With a pool, vodka towers and a multilingual band, one Phnom Penh bar is leading the race to attract Cambodia’s growing number of image conscious, cashed-up young men and women
On the astroturf lawn of Phnom Penh’s trendiest new bar one night this week, the capital’s young and cashed-up sprawled on silver pyramid beanbags around a shimmering blue pool.
Each group’s table had a glowing “vodka tower”; an innovative, and colourful, new take on the traditional beer tower, while, on stage, a live band rocked out ballads in Khmer, English and Thai.
The Summer Bar and Bistro on Street 294 – which had its official launch party on July 31 – is just the latest in a growing number of upmarket new bars in Phnom Penh owned and patronised almost exclusively by young Cambodians.
Other venues that have opened this year offering a similar mix of live bands, Western-style food and drink and a glitzy, contemporary setting include Apros Pub and Cafe, Mango Mango and Arab Street.
Each has its own distinct look – from ultra-modern lounge chic to low-key brasseries.
The demand for such places is increasing as the number of twenty-somethings with cash to spend continues to rise, according to Lina Hak, president of the Cambodian Restaurant Association.
The growth of the Kingdom’s economy is back to more than 7 per cent a year on average since a dip during the global economic crisis in 2009 and an estimated half of the population is under 25 years old.
“There are now more members of the younger generation who have jobs, and they’re looking for places to hang out,” Hak said.
Most of the young entrepreneurs behind these venues have spent time overseas – either studying or as migrants – and are bringing back Western influences and standards.
But she added that many Cambodians prefer to go out to venues where most of the other clients are Cambodian. “If there’s a lot of Westerners in a place, they will not go,” she said. “They will not feel comfortable. They will feel like the place is for foreigners, not them.”
Enjoying a romantic dinner sitting on large square pillows on the floor upstairs at The Summer, Chhay Hok, 25, and fiancee Oeng Siev Ing, 21, said they didn’t mind going to bars with foreigners.
But they also said it felt “natural” to be around other Cambodians and they enjoyed listening to the band singing in Khmer.
Meanwhile, businesswoman Alin, 38, who was sitting nearby, said she didn’t like going to Western bars because they often smelled of cigarette smoke.
“The behaviour of foreigners sometimes doesn’t make sense to Cambodians,” she added. “For example, I don’t like it when I see them kissing.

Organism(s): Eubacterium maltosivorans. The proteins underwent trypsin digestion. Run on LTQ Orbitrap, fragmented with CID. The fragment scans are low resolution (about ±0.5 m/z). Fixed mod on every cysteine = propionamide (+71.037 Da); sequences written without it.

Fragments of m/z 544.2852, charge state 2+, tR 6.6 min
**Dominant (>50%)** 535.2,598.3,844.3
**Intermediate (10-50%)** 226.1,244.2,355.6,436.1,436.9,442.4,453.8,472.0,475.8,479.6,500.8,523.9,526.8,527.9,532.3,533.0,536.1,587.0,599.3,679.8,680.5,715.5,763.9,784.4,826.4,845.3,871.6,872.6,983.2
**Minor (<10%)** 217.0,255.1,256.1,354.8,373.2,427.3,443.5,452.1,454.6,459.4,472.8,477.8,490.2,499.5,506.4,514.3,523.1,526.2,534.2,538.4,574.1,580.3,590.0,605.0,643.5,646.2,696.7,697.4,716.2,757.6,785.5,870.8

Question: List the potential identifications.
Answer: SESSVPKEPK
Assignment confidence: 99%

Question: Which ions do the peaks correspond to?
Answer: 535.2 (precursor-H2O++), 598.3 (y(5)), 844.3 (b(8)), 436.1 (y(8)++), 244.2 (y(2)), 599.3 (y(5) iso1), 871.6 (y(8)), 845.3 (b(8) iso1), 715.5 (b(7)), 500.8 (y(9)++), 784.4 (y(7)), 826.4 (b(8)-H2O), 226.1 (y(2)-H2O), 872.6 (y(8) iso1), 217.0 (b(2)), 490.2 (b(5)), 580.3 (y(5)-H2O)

“But a lot of them are good and respectful.”
NGO staffer Pich Ratana, 23, said she liked going to places such as Riverhouse and Eclipse Skybar but felt that a lot of the expat hangouts were “noisy and unsafe for women”.
Restaurant association head Hak said it was becoming more common for young women to go out at night as social media influenced what was acceptable.
“The country and culture is changing,” she said.
“[The young women] have a job, so they can afford to go out and spend some money,” she added, and parents were becoming less protective and restrictive about their daughter’s security and safety.
She said things that were important to young Cambodians included: easy parking, a modern aesthetic, good lighting, an open plan so they could see and be seen and some form of entertainment, like a live band. But most of all they wanted to experience something new.
She said The Summer was so popular, in large part, because of all the innovations it introduced.
For example, the cocktail towers (which cost $33): Each has a light installed in the base that makes the contents glow in bright, shifting colours. Taking the “booze bucket” concept to a whole new level, punters can drink from straws sticking out of the top or they can pour a glass from a tap at the bottom.
It also helped that the place was photogenic; often the first thing patrons do on arrival is take a photo to put on Facebook.
“People see their friends checking in at these places on the social networks like Facebook and, of course, they want to go there as well,” Hak said.
Around the time of The Summer’s grand opening – just a month after a soft opening in June – its Facebook page had more than 10,000 likes and nearly 2,000 followers on Instagram.